Lovina is a Canadian Actor, Director, Artist, Fashion Designer, and Internationally published model in Toronto, ON.
She can be seen in DC’s Shazam, Polar (Netflix), and The Boys (Amazon)
Red String of Fate is her short film debut as a director. Her previous projects include a Japanese noodle commercial, (which can be seen in the cyberpunk game LOW-FI now available on steam), and a commercial for her motorcycle jackets she designed, based off the cult classic anime – AKIRA.
Lovina is a published Comic Book Artist and accomplished Fashion Designer. Her collection has sold out on multiple occasions and worn by musicians and celebrities alike.
She prides herself in having a strong ability to execute her artistic visions and instinctive self expression.
In her spare time she enjoys traveling, art directing photo shoots she models in, and playing Diablo.
Check out the link below to view her work.
Q & A
If the world you created in your film became a reality, is that a world you would want to live in? Is there a Sci-Fi world you’d buy a one-way ticket to?
As much as I adore the Red String universe….Hands down red pill The Matrix.
Do you consider yourself more of an analog or digital person? What kind of balance do strike between the two? Is there a disconnect between the technology you make films about and the technology that you make films with?
I’m a balance of both. I’m a tech geek but when it comes to keeping notes. I prefer writing them in a book. I like that its tangible and i remember things better when I physically write it down. I like the ritual of it. With everything else in life. I love the convenience of doing most things digitally. Its efficient and saving time is valuable. Most of the technology I use in my art is based off concepts we’ve already been exploring in real life. We have the foundation for all the crazy sci fi tech we’ve seen in Star Trek. Its just older tech packaged differently with a few upgrades.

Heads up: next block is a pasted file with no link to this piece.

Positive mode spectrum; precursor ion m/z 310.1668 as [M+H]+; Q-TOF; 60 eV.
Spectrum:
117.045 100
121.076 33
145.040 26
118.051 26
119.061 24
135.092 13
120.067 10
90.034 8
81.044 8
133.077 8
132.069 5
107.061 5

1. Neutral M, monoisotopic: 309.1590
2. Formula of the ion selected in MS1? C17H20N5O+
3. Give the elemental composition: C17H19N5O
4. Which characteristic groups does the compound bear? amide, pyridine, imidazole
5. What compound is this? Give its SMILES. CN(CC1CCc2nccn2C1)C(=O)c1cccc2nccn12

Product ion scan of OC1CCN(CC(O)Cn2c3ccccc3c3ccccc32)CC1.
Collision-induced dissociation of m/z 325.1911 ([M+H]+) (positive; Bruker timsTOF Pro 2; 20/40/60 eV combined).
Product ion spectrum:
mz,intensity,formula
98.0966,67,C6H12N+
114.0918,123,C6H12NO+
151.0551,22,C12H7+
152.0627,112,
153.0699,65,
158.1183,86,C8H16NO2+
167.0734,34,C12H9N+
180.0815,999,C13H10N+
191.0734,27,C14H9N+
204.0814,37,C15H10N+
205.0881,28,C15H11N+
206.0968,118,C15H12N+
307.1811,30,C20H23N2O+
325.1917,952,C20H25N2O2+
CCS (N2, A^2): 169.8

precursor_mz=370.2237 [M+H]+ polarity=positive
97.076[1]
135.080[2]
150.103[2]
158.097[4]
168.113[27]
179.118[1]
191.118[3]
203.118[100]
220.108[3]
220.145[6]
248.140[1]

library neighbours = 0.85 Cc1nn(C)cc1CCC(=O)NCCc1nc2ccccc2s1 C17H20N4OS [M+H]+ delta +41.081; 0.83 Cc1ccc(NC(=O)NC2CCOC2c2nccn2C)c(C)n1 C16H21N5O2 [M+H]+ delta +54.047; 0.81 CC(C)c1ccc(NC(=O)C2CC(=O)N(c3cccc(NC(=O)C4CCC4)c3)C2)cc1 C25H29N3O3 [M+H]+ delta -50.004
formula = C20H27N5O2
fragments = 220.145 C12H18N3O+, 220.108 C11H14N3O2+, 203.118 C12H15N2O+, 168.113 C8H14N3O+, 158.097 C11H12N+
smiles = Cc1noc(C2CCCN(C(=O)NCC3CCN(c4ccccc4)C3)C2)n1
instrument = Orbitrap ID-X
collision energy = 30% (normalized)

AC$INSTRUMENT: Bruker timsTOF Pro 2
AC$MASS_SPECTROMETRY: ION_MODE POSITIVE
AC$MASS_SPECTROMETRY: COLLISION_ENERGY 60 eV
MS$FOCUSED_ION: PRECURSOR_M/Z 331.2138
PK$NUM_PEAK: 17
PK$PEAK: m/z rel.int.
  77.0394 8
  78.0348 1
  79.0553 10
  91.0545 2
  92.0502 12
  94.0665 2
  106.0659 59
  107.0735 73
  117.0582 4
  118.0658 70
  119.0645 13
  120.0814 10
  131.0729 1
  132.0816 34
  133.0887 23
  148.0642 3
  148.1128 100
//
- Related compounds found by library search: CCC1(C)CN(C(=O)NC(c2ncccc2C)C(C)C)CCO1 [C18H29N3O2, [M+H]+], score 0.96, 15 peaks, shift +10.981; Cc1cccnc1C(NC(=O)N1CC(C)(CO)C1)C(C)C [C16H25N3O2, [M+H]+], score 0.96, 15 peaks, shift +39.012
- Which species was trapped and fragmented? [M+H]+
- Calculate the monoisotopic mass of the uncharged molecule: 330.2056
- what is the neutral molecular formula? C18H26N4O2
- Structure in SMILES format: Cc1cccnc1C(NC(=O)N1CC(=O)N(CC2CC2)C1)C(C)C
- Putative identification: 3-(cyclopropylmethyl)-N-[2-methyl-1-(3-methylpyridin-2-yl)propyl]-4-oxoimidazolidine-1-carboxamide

When you’re creating the props and sets that make a new world, where do you look for inspiration? How do you create objects that are relatable but unfamiliar?
I pull inspiration from all over. Sometimes it’s from fashion, architecture, anime, paintings, music, films and television. I’m very drawn to aesthetics and wearable tech. I design around a specific theme or statement piece. That keeps me from going too overboard. Sometimes creating a concept from scratch can be overwhelming when you don’t know where to end or begin. Having a theme and color palette in mind helps organize it. When it comes to creating familiarity with something unique. I make sure its practical. If a piece of unusual tech in a sci fi universe has purpose and you show the viewers that it does. Its easy for them to relate to it. At the end of the day everything is a recreation from something that already exists. Its just packaged differently.
Lightning round: Star Wars or Star Trek? Philip K. Dick or William S. Burroughs? Practical or CGI? Dystopia or Utopia? Post Apocalypse or Pre Apocalypse?
Star Wars, Philip K Dick, Practical, Dystopia, Post Apocalypse